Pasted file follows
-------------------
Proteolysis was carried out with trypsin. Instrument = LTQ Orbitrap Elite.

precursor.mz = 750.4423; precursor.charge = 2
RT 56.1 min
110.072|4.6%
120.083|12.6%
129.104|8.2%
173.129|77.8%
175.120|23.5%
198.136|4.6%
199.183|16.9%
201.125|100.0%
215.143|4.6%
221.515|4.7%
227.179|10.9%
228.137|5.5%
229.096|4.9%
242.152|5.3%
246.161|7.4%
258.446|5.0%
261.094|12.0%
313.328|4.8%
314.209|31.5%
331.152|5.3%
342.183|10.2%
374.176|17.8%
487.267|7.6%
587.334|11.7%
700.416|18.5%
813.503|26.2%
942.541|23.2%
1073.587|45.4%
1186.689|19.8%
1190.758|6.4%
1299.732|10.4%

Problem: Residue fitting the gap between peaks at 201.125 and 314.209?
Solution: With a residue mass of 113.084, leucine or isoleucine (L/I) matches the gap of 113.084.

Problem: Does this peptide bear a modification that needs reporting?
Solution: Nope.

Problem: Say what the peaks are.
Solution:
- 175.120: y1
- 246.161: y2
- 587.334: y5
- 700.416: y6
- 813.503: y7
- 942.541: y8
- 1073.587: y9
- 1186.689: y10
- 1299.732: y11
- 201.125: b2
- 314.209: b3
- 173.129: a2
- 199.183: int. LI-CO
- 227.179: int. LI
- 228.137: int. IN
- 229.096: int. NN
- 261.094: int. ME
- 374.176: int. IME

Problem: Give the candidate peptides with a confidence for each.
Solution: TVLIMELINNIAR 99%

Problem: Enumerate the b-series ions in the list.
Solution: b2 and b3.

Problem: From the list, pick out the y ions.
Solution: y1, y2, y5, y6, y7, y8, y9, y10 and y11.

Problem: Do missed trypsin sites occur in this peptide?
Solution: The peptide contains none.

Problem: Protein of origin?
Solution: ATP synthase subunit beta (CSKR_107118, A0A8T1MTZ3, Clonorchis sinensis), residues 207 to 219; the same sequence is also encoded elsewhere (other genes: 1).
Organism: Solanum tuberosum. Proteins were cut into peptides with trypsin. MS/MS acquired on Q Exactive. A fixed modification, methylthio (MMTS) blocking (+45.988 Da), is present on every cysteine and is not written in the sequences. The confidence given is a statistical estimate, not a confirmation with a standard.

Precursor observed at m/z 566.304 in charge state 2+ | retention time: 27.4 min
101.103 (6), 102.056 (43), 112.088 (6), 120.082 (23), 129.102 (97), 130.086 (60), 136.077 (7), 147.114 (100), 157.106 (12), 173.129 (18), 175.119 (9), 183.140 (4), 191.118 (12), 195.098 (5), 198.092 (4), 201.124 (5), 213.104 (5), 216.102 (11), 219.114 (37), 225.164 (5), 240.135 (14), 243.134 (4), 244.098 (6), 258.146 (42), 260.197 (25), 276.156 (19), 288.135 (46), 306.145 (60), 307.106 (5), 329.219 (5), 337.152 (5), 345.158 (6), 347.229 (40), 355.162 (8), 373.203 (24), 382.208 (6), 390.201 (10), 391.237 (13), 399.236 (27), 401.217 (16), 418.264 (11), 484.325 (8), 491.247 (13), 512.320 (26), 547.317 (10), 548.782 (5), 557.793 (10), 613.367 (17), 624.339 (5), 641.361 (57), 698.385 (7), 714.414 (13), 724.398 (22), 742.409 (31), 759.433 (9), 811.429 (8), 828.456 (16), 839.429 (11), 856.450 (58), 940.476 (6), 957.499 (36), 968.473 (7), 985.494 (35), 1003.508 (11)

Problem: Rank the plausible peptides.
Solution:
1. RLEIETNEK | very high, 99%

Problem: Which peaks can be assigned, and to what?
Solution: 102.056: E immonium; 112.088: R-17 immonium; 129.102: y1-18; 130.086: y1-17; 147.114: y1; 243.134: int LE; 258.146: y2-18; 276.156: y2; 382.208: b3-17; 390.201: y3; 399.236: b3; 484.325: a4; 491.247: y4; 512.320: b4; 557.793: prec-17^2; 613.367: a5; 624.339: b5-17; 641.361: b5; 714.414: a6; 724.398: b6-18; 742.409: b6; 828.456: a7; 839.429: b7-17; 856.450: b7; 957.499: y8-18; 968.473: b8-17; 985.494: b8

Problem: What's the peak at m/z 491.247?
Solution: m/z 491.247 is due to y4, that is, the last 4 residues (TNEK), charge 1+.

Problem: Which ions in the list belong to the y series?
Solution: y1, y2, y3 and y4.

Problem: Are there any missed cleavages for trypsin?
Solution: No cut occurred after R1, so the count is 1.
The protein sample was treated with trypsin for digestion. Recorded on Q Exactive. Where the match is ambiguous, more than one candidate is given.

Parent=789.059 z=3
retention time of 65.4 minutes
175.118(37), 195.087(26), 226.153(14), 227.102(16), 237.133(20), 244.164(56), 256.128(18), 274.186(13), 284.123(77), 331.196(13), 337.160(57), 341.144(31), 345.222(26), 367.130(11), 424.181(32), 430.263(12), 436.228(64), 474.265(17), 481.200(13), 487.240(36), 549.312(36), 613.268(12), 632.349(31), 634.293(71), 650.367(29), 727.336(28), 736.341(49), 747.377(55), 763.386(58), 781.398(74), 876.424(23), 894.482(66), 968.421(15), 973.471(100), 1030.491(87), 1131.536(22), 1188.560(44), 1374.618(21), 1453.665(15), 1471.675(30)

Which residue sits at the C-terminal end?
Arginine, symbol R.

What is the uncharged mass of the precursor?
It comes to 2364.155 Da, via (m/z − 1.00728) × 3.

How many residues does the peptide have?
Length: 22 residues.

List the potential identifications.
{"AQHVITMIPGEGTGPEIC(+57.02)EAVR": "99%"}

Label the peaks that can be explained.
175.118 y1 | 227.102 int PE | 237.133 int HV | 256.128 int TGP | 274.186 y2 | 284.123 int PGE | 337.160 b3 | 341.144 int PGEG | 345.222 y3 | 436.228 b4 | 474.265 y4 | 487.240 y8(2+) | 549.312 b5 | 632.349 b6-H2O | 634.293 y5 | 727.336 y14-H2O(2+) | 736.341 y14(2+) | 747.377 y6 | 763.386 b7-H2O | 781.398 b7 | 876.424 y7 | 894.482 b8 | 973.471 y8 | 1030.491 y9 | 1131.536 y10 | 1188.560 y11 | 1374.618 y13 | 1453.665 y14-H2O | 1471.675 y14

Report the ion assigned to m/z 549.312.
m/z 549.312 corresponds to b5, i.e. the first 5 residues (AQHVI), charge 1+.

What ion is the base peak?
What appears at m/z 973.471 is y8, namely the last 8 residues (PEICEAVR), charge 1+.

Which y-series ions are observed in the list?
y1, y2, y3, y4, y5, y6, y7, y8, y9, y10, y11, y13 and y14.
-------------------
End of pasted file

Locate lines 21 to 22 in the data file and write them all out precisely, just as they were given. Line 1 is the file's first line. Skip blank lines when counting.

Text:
313.328|4.8%
314.209|31.5%